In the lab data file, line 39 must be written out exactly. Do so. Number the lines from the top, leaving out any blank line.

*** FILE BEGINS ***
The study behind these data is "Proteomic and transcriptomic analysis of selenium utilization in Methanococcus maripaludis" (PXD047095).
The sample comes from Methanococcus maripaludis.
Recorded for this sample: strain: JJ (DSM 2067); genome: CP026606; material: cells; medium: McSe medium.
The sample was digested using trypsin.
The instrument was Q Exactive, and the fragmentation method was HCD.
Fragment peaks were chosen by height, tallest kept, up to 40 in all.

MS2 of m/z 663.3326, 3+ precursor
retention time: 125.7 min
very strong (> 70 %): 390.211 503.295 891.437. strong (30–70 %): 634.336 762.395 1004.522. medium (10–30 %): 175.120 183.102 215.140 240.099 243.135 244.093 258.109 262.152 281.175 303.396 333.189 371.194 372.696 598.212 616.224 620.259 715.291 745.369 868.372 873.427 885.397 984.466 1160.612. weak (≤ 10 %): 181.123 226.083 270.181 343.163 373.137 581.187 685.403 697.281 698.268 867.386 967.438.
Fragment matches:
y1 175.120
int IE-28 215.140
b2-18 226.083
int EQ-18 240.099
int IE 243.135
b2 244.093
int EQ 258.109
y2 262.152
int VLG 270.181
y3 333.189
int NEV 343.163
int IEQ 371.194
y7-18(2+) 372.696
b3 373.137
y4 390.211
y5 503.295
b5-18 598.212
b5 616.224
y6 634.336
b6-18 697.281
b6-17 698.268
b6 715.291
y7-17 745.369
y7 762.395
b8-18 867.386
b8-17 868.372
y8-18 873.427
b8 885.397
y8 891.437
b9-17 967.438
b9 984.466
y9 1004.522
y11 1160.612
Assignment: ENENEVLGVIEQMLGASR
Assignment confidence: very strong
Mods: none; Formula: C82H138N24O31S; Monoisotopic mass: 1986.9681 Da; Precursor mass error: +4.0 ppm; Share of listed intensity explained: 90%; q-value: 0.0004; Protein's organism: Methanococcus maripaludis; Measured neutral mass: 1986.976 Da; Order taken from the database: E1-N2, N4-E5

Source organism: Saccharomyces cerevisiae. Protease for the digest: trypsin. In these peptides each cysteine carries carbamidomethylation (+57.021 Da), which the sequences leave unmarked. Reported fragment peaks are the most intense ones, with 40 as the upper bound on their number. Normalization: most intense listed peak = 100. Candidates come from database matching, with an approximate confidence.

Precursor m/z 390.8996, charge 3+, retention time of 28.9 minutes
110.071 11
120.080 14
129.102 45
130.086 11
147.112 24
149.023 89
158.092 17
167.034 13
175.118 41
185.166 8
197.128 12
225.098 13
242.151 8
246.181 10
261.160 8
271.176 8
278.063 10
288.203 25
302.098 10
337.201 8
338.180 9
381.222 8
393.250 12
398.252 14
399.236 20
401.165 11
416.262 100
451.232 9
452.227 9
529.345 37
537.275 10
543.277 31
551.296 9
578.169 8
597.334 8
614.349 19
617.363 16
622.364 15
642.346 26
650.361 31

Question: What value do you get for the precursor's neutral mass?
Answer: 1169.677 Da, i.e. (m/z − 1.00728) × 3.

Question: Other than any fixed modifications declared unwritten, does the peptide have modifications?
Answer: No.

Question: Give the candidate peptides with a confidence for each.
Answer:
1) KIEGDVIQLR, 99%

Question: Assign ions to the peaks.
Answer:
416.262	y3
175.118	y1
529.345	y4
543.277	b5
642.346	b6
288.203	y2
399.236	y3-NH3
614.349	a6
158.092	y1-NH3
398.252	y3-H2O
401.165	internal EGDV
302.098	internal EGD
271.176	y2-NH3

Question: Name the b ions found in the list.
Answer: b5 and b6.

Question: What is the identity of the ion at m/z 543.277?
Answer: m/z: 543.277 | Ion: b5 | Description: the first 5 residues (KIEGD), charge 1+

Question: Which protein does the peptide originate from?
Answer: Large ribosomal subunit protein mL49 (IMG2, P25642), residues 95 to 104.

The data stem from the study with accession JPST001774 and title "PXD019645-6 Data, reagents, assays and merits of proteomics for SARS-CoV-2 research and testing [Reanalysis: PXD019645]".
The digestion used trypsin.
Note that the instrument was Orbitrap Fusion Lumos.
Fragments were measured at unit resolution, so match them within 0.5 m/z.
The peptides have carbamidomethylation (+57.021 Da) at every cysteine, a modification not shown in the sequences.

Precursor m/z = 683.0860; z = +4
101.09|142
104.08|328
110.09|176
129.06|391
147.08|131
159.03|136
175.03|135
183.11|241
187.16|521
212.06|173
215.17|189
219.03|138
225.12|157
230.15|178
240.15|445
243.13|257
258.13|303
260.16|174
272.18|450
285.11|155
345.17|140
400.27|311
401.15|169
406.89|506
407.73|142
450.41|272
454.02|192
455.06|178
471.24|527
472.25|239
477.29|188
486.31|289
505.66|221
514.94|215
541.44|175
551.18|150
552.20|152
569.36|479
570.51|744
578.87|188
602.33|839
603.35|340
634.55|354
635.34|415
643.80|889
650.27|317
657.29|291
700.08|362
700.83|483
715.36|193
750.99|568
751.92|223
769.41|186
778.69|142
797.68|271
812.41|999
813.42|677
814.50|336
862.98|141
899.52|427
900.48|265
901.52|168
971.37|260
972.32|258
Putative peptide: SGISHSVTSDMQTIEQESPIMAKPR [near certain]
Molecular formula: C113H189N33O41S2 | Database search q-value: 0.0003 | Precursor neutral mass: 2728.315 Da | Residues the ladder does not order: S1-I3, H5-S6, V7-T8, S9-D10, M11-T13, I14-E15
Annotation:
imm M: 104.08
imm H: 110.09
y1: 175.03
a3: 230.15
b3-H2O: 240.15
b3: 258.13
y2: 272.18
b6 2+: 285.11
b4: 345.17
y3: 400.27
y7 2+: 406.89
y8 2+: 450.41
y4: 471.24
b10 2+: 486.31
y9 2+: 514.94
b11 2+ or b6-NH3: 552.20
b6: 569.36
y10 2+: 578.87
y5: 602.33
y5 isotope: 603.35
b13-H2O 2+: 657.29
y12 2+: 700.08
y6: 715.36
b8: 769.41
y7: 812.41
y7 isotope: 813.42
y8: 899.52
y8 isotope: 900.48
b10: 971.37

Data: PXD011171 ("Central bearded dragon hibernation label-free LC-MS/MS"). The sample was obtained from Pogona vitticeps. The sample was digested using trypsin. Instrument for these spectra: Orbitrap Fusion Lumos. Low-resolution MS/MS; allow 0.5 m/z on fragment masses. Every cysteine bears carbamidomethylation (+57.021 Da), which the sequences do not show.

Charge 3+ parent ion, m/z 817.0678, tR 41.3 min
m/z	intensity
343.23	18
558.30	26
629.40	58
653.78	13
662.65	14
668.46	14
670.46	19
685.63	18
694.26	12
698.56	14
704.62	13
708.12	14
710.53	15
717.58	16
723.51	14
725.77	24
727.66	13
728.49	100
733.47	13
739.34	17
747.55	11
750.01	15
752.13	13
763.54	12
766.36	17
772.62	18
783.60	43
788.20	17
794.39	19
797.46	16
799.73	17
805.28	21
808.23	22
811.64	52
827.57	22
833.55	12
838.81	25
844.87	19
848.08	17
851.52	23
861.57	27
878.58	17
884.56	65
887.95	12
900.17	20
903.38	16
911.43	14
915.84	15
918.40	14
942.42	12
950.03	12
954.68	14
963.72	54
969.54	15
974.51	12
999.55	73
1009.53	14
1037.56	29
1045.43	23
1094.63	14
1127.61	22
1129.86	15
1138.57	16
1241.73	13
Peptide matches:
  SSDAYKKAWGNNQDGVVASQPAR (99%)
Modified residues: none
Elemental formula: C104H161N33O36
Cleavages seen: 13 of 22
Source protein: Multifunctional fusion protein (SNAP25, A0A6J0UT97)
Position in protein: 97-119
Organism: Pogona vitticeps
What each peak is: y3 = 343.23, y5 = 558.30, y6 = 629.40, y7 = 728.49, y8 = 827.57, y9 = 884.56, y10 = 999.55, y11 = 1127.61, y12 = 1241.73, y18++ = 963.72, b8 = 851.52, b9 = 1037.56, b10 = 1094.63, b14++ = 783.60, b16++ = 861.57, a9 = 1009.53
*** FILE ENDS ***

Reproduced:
y8 891.437